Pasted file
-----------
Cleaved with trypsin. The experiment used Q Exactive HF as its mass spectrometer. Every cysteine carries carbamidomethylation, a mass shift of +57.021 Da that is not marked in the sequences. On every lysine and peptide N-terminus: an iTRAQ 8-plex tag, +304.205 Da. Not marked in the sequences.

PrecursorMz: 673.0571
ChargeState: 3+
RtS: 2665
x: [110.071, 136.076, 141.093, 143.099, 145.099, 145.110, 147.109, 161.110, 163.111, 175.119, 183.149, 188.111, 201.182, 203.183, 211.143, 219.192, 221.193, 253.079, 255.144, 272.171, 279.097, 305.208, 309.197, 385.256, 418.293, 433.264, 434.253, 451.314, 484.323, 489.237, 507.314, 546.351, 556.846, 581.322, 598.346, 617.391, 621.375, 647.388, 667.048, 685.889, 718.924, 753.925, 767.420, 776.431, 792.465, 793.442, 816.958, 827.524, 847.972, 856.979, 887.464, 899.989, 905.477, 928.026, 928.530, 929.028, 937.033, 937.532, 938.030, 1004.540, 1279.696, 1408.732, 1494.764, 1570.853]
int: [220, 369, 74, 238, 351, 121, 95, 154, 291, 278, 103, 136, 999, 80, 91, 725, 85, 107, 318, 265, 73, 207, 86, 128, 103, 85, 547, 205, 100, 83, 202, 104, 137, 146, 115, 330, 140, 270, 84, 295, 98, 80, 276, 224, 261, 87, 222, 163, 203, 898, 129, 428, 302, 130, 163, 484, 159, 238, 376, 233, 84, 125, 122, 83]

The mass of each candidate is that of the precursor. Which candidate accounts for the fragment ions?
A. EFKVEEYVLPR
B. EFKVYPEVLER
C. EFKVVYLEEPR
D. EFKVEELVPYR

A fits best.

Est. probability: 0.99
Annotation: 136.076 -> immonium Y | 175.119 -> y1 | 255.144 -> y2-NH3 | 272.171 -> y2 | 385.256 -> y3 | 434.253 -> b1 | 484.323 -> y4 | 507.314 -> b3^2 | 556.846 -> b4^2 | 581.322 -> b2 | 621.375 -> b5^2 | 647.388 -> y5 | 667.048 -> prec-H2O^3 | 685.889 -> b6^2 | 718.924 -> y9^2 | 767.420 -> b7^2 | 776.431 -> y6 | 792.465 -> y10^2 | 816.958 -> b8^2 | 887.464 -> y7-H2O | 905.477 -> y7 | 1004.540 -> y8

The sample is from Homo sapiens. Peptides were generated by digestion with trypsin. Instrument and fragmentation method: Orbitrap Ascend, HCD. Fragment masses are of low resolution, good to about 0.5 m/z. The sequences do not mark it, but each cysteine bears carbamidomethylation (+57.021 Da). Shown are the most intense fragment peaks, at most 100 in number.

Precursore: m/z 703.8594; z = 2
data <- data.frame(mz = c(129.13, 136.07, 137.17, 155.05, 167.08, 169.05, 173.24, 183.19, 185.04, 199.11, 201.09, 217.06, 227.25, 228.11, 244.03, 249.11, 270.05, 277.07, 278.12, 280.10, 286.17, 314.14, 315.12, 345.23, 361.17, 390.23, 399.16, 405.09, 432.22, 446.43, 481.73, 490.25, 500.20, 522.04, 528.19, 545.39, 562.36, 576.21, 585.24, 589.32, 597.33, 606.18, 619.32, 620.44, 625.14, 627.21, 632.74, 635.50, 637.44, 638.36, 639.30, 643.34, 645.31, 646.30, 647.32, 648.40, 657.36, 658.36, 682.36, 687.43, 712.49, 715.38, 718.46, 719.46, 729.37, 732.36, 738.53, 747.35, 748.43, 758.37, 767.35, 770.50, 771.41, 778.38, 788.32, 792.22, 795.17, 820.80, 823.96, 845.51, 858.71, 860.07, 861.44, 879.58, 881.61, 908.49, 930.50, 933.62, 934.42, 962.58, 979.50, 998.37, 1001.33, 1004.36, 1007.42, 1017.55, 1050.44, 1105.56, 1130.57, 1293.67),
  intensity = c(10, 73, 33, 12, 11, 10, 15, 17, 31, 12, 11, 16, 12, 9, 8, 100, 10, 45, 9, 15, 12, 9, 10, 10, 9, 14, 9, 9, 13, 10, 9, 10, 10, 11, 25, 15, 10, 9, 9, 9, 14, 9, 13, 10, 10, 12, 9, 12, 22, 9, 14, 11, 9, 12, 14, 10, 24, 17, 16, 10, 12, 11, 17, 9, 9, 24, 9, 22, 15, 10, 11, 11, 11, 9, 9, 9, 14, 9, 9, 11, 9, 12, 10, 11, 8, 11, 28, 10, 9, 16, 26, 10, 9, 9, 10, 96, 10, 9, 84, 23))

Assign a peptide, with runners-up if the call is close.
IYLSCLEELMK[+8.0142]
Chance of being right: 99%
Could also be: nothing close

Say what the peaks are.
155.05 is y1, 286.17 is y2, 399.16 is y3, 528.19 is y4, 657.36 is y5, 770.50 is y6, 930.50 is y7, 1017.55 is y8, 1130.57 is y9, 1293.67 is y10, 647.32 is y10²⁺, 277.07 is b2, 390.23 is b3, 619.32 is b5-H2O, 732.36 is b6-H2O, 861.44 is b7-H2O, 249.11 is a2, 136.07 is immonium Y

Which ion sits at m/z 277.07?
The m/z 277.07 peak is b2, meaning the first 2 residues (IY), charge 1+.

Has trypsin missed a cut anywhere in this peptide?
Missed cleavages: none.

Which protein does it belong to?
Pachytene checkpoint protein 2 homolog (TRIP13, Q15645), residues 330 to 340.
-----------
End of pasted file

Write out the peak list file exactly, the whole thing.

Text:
Cleaved with trypsin. The experiment used Q Exactive HF as its mass spectrometer. Every cysteine carries carbamidomethylation, a mass shift of +57.021 Da that is not marked in the sequences. On every lysine and peptide N-terminus: an iTRAQ 8-plex tag, +304.205 Da. Not marked in the sequences.

PrecursorMz: 673.0571
ChargeState: 3+
RtS: 2665
x: [110.071, 136.076, 141.093, 143.099, 145.099, 145.110, 147.109, 161.110, 163.111, 175.119, 183.149, 188.111, 201.182, 203.183, 211.143, 219.192, 221.193, 253.079, 255.144, 272.171, 279.097, 305.208, 309.197, 385.256, 418.293, 433.264, 434.253, 451.314, 484.323, 489.237, 507.314, 546.351, 556.846, 581.322, 598.346, 617.391, 621.375, 647.388, 667.048, 685.889, 718.924, 753.925, 767.420, 776.431, 792.465, 793.442, 816.958, 827.524, 847.972, 856.979, 887.464, 899.989, 905.477, 928.026, 928.530, 929.028, 937.033, 937.532, 938.030, 1004.540, 1279.696, 1408.732, 1494.764, 1570.853]
int: [220, 369, 74, 238, 351, 121, 95, 154, 291, 278, 103, 136, 999, 80, 91, 725, 85, 107, 318, 265, 73, 207, 86, 128, 103, 85, 547, 205, 100, 83, 202, 104, 137, 146, 115, 330, 140, 270, 84, 295, 98, 80, 276, 224, 261, 87, 222, 163, 203, 898, 129, 428, 302, 130, 163, 484, 159, 238, 376, 233, 84, 125, 122, 83]

The mass of each candidate is that of the precursor. Which candidate accounts for the fragment ions?
A. EFKVEEYVLPR
B. EFKVYPEVLER
C. EFKVVYLEEPR
D. EFKVEELVPYR

A fits best.

Est. probability: 0.99
Annotation: 136.076 -> immonium Y | 175.119 -> y1 | 255.144 -> y2-NH3 | 272.171 -> y2 | 385.256 -> y3 | 434.253 -> b1 | 484.323 -> y4 | 507.314 -> b3^2 | 556.846 -> b4^2 | 581.322 -> b2 | 621.375 -> b5^2 | 647.388 -> y5 | 667.048 -> prec-H2O^3 | 685.889 -> b6^2 | 718.924 -> y9^2 | 767.420 -> b7^2 | 776.431 -> y6 | 792.465 -> y10^2 | 816.958 -> b8^2 | 887.464 -> y7-H2O | 905.477 -> y7 | 1004.540 -> y8

The sample is from Homo sapiens. Peptides were generated by digestion with trypsin. Instrument and fragmentation method: Orbitrap Ascend, HCD. Fragment masses are of low resolution, good to about 0.5 m/z. The sequences do not mark it, but each cysteine bears carbamidomethylation (+57.021 Da). Shown are the most intense fragment peaks, at most 100 in number.

Precursore: m/z 703.8594; z = 2
data <- data.frame(mz = c(129.13, 136.07, 137.17, 155.05, 167.08, 169.05, 173.24, 183.19, 185.04, 199.11, 201.09, 217.06, 227.25, 228.11, 244.03, 249.11, 270.05, 277.07, 278.12, 280.10, 286.17, 314.14, 315.12, 345.23, 361.17, 390.23, 399.16, 405.09, 432.22, 446.43, 481.73, 490.25, 500.20, 522.04, 528.19, 545.39, 562.36, 576.21, 585.24, 589.32, 597.33, 606.18, 619.32, 620.44, 625.14, 627.21, 632.74, 635.50, 637.44, 638.36, 639.30, 643.34, 645.31, 646.30, 647.32, 648.40, 657.36, 658.36, 682.36, 687.43, 712.49, 715.38, 718.46, 719.46, 729.37, 732.36, 738.53, 747.35, 748.43, 758.37, 767.35, 770.50, 771.41, 778.38, 788.32, 792.22, 795.17, 820.80, 823.96, 845.51, 858.71, 860.07, 861.44, 879.58, 881.61, 908.49, 930.50, 933.62, 934.42, 962.58, 979.50, 998.37, 1001.33, 1004.36, 1007.42, 1017.55, 1050.44, 1105.56, 1130.57, 1293.67),
  intensity = c(10, 73, 33, 12, 11, 10, 15, 17, 31, 12, 11, 16, 12, 9, 8, 100, 10, 45, 9, 15, 12, 9, 10, 10, 9, 14, 9, 9, 13, 10, 9, 10, 10, 11, 25, 15, 10, 9, 9, 9, 14, 9, 13, 10, 10, 12, 9, 12, 22, 9, 14, 11, 9, 12, 14, 10, 24, 17, 16, 10, 12, 11, 17, 9, 9, 24, 9, 22, 15, 10, 11, 11, 11, 9, 9, 9, 14, 9, 9, 11, 9, 12, 10, 11, 8, 11, 28, 10, 9, 16, 26, 10, 9, 9, 10, 96, 10, 9, 84, 23))

Assign a peptide, with runners-up if the call is close.
IYLSCLEELMK[+8.0142]
Chance of being right: 99%
Could also be: nothing close

Say what the peaks are.
155.05 is y1, 286.17 is y2, 399.16 is y3, 528.19 is y4, 657.36 is y5, 770.50 is y6, 930.50 is y7, 1017.55 is y8, 1130.57 is y9, 1293.67 is y10, 647.32 is y10²⁺, 277.07 is b2, 390.23 is b3, 619.32 is b5-H2O, 732.36 is b6-H2O, 861.44 is b7-H2O, 249.11 is a2, 136.07 is immonium Y

Which ion sits at m/z 277.07?
The m/z 277.07 peak is b2, meaning the first 2 residues (IY), charge 1+.

Has trypsin missed a cut anywhere in this peptide?
Missed cleavages: none.

Which protein does it belong to?
Pachytene checkpoint protein 2 homolog (TRIP13, Q15645), residues 330 to 340.